This year we started accepting doodles from kids even if their school hadn't registered for the contest. To help us keep entries distinct and remove duplicate entries from any particular student, we asked parents for limited information, including the last 4 digits of a student's social security number. We later updated our forms when we recognized that we could sufficiently separate legitimate contest entries while requesting less information. To be clear, these last 4 digits were not entered into our records and will be safely discarded.

As for the city of birth:

The city of birth helps us identify whether contestants are eligible for the contest, as winners must be either U.S. citizens or permanent legal residents of the U.S. The information isn't used for any other purpose.

Couple things:
1.) I'm not much of a conspiracy theorist by disposition, but doesn't "these last 4 digits were not entered into our records and will be safely discarded," sound like a contradiction? (How can they delete something that is not in their records?) Even taking just the first part, we're supposed to believe Google didn't enter demographic data that it had been supplied? Isn't this the same Google that promotes itself as the master of targeted marketing campaigns?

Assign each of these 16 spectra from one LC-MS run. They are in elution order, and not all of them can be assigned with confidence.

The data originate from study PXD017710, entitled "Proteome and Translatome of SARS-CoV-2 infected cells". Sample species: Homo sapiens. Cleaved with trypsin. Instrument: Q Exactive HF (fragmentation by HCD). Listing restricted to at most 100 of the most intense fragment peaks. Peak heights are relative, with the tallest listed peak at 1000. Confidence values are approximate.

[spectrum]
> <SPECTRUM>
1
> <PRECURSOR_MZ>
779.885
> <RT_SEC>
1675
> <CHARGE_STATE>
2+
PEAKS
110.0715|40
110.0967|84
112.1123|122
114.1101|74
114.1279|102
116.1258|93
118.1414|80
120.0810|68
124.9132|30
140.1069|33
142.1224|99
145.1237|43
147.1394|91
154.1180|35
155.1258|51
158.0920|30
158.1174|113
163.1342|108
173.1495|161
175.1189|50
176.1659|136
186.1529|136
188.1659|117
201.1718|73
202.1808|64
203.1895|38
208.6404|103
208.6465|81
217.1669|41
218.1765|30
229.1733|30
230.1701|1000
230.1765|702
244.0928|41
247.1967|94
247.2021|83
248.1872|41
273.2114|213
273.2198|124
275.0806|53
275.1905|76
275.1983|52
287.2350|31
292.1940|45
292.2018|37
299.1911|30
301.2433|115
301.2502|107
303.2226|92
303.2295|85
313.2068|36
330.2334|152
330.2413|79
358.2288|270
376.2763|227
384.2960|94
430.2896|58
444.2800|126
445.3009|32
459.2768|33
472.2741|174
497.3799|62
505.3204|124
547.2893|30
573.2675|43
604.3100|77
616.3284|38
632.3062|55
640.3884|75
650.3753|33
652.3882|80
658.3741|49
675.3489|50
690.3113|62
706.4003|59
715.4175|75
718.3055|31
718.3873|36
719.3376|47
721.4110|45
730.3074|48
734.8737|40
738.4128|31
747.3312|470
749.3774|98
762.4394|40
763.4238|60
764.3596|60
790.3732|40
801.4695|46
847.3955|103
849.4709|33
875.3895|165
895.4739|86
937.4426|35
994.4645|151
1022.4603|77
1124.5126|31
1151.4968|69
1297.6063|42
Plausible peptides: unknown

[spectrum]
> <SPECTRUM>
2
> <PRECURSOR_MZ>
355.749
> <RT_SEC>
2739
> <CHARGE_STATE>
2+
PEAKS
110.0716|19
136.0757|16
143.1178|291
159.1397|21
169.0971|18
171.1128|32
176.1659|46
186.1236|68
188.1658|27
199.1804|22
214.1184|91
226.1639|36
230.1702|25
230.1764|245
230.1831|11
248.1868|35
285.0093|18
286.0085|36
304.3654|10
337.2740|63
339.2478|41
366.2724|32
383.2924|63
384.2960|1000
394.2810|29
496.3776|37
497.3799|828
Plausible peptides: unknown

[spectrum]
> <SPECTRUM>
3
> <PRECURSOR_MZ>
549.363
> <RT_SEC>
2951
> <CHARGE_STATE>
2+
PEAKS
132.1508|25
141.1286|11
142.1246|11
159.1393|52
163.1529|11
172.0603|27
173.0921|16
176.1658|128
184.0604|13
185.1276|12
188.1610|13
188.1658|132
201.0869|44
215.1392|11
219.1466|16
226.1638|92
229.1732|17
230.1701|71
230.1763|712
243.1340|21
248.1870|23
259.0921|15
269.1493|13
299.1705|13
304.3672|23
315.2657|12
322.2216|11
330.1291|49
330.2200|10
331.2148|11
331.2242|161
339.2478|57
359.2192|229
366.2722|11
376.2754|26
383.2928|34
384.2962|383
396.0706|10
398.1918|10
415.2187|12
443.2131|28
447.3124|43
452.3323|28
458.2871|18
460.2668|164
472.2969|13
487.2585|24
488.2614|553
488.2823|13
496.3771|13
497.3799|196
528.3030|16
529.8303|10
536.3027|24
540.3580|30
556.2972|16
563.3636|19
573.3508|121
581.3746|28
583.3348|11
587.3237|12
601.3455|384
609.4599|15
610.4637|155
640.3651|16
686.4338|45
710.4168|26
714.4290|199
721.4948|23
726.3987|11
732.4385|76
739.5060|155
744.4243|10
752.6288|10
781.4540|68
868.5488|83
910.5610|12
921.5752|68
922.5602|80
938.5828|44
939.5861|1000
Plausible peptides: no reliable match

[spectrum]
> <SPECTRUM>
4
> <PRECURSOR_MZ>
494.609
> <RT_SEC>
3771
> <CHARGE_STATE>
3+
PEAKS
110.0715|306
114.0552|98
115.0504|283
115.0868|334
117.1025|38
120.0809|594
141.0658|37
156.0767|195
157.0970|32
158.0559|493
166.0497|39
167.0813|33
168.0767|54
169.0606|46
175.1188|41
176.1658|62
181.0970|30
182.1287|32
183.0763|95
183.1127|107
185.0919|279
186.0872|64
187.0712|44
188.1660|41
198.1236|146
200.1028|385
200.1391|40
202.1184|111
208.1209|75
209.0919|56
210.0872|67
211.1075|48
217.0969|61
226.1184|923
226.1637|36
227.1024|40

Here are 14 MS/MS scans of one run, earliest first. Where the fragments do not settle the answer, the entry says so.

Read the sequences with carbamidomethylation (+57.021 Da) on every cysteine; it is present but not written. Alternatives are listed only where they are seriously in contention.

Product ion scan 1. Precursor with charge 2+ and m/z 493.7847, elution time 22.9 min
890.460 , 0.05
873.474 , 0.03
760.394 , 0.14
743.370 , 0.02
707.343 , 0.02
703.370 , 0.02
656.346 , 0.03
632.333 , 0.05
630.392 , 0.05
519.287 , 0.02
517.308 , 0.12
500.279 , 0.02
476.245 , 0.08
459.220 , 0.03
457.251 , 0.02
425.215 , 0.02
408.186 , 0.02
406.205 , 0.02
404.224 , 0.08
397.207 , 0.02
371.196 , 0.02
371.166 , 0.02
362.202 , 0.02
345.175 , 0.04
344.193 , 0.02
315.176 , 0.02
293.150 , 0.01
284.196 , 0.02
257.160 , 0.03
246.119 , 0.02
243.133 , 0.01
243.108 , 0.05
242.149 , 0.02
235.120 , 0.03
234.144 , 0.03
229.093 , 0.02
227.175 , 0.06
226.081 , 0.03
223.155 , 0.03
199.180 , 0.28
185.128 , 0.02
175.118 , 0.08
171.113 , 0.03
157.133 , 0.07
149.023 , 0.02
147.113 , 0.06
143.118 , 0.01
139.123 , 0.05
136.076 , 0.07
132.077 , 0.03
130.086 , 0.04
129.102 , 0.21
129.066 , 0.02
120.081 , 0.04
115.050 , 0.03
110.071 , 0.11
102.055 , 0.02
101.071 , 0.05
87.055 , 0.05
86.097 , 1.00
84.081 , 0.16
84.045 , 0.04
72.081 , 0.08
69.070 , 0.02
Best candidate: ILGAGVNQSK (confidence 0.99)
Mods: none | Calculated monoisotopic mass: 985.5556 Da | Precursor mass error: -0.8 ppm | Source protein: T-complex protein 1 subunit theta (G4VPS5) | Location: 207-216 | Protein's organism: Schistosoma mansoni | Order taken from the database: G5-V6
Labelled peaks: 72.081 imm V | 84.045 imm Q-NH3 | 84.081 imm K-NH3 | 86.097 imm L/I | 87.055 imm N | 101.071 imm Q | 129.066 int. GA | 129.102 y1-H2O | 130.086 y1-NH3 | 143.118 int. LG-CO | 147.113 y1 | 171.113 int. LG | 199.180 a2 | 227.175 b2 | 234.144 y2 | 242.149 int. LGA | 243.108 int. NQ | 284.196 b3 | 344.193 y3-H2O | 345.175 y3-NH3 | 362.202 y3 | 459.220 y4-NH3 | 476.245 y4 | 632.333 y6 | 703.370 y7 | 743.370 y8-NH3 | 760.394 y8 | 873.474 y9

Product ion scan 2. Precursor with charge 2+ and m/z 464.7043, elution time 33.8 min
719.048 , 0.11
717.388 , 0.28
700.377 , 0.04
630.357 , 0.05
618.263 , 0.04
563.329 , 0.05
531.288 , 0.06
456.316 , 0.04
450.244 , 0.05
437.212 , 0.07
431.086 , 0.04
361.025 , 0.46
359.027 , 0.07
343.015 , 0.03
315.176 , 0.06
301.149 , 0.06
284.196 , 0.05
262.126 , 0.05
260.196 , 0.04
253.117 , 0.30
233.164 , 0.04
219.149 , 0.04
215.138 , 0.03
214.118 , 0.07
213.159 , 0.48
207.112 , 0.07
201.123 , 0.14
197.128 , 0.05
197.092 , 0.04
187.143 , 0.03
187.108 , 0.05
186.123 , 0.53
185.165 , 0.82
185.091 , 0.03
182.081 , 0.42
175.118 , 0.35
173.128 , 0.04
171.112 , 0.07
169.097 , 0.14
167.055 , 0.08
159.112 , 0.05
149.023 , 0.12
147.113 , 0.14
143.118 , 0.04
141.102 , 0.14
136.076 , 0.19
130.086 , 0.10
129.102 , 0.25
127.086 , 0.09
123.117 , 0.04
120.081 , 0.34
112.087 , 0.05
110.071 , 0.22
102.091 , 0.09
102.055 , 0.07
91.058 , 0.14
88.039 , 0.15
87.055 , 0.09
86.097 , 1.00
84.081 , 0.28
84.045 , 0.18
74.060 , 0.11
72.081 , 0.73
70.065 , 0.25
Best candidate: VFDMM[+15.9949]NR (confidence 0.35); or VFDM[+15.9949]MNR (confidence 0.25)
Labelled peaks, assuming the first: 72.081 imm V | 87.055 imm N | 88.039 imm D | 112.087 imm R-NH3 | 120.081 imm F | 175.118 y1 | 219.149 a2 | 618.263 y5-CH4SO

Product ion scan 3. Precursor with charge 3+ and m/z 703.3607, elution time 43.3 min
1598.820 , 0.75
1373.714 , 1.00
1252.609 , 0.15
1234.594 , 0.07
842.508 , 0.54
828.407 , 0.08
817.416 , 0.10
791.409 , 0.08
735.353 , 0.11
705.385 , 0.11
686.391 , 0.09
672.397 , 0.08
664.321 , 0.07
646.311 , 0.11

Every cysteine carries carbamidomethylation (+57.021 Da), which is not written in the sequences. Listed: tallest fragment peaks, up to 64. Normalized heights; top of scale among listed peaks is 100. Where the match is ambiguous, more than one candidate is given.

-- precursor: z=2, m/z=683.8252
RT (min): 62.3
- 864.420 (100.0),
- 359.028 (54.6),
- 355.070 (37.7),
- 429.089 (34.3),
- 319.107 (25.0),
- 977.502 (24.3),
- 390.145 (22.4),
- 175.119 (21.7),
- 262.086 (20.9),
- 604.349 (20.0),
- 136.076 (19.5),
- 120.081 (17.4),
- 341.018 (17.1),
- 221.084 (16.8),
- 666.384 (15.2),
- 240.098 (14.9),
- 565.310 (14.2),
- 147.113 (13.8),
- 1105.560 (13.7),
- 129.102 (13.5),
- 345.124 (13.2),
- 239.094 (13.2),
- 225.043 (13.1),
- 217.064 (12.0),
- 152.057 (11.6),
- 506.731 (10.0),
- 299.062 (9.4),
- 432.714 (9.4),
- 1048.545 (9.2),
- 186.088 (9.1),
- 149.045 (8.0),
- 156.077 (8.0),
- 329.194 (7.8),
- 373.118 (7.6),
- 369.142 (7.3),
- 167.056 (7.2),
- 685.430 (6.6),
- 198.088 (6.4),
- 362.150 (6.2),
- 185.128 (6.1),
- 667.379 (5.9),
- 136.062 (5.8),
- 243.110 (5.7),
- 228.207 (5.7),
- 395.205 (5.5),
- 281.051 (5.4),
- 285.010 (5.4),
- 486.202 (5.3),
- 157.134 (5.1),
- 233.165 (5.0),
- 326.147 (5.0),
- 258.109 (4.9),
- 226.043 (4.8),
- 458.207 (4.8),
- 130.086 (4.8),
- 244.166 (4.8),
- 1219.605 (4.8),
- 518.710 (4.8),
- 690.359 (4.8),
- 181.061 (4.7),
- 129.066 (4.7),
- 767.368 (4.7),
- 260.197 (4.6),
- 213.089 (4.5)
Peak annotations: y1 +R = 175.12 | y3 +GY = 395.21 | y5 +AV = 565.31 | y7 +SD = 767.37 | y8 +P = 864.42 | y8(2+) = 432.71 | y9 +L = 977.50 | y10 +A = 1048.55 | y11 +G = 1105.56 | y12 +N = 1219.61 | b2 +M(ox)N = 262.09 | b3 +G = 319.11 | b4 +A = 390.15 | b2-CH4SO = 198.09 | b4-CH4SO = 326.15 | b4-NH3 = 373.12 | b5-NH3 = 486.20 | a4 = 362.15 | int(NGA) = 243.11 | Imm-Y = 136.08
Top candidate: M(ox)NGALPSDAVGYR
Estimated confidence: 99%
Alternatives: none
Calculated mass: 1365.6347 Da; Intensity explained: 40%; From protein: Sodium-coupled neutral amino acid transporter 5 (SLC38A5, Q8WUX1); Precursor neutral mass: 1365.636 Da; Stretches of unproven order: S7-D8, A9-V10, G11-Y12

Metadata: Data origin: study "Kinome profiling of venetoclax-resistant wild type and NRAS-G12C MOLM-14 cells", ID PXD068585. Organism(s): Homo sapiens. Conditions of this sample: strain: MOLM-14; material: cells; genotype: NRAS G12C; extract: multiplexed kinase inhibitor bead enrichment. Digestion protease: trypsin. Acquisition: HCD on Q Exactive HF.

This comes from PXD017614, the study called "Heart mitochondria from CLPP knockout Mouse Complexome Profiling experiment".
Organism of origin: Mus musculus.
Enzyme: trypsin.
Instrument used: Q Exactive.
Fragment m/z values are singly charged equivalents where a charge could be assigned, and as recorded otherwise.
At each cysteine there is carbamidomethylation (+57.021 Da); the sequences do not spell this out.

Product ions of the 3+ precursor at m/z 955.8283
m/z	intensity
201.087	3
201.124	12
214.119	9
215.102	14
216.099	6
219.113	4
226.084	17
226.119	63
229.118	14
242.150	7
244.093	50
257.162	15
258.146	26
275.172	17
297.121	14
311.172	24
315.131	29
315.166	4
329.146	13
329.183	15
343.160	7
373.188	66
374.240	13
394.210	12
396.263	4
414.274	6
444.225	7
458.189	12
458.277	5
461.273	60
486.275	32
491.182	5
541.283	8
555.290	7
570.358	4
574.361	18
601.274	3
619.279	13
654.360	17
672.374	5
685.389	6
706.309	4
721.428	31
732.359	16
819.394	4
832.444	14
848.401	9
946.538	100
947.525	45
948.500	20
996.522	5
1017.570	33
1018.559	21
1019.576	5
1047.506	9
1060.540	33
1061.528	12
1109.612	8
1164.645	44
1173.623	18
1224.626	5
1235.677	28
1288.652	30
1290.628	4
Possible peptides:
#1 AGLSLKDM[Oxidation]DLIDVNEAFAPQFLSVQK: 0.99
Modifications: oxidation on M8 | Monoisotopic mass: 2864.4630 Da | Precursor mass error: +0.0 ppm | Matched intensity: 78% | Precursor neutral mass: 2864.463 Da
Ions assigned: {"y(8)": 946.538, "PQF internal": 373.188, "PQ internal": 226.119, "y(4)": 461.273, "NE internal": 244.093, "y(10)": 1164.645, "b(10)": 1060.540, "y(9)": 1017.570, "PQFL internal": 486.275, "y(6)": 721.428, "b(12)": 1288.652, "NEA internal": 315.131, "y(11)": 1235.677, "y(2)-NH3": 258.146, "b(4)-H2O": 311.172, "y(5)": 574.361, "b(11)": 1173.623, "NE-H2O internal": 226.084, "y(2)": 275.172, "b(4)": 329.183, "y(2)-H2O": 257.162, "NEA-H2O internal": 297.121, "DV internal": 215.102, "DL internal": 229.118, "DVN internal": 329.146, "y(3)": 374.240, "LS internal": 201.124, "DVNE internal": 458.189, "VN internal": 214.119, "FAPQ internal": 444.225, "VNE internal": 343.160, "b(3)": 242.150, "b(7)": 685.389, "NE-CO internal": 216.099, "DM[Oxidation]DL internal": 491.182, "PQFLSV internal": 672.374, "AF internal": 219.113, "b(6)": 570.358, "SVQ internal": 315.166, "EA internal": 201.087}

2.) If they simply want to limit the contest to citizens and permanent legal residents, why not ask that question as a "yes/no"? Then, they could ask more specific questions of the winners, right? Instead, Google's wants every child's city of birth upfront? That's really necessary?

Maybe the kids should all just say, "Springfield."
Update (2/23/11, 8:30pmET):
A follow-up clarification came from a Google spokesperson:

To be clear, all data concerning students that is collected by Doodle 4 Google is used only to administer the contest. We received this information on paper because parents who downloaded the original Parent Consent form had to print it, fill it out, and mail it to us. The last 4 digits of the social security number were not entered into our contest records, and as indicated, any forms containing this information will be safely discarded.

We have asked for city of birth all 4 years of the contest to date, as it helps us determine eligibility. For example, if the city is not in the U.S., we can flag it for possible future follow-up. The question also gives us a higher degree of confidence at this early stage that an actual parent or guardian is completing the form (it's easier to check 'Yes' than to know an actual city of birth). As indicated previously, this information is not used for any other purpose.